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Saturday, August 2, 2014

Iron Supplementation In Athletes - Current Recommendations



From our friends at the I.S.S.A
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-Nate
 
By I.S.S.A.
There is still debate in the literature on whether or not endurance athletes tend to have low iron stores. In this article, we propose that endurance athletes really are at risk of becoming iron deficient due to an imbalance between absorption of dietary iron and exercise- induced iron loss. The purpose of this article is to present a critical review of the literature on iron supplementation in sport. The effect of iron deficiency on performance, its diagnosis and suggestions for treatment are also discussed.
Studies of the nutritional status of athletes in various disciplines have shown that male, but not female, athletes clearly achieve the recommended dietary intake of iron (10 to 15 mg/day). This reflects the situation in the general population, with menstruating women beings the main risk group for mild iron deficiency, even in developed countries. Whereas the benefit of iron supplementation in athletes with iron deficiency anaemia is well established, this is apparently not true for non- anaemic athletes who have exhausted iron stores alone (prelatent iron deficiency); most of the studies in the literature show no significant changes due to supplementation in the physical capacity of athletes with prelatent iron deficiency. However, the treatment protocols used in some of these studies do not meet the general recommendations for the optimal clinical management of iron deficiency, that is, with respect to adequate daily dosage, mode of administration and treatment period. For future studies, we recommend a prolonged treatment period (greater than or equal to 3 months) with standardised conditions of administration (use of a pharmaceutical iron preparation with known high bioavailability and a dosage of ferrous (Fe++) iron 100 mg/day, taken on an empty stomach).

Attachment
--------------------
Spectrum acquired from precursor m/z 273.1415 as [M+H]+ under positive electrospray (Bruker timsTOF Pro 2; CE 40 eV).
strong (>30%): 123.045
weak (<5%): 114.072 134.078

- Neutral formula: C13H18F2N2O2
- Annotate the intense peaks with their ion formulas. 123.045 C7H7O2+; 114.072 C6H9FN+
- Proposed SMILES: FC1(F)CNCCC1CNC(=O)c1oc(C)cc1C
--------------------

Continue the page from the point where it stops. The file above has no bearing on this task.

We believe that there are sufficient arguments to support controlled iron supplementation in all athletes with low serum ferritin levels. Firstly, the development of iron deficiency is prevented. Secondly, the nonspecific upregulation of intestinal metal ion absorption is reverted to normal, thus limiting the hyperabsorption of potentially toxic lead and cadmium even in individuals with mild iron deficiency.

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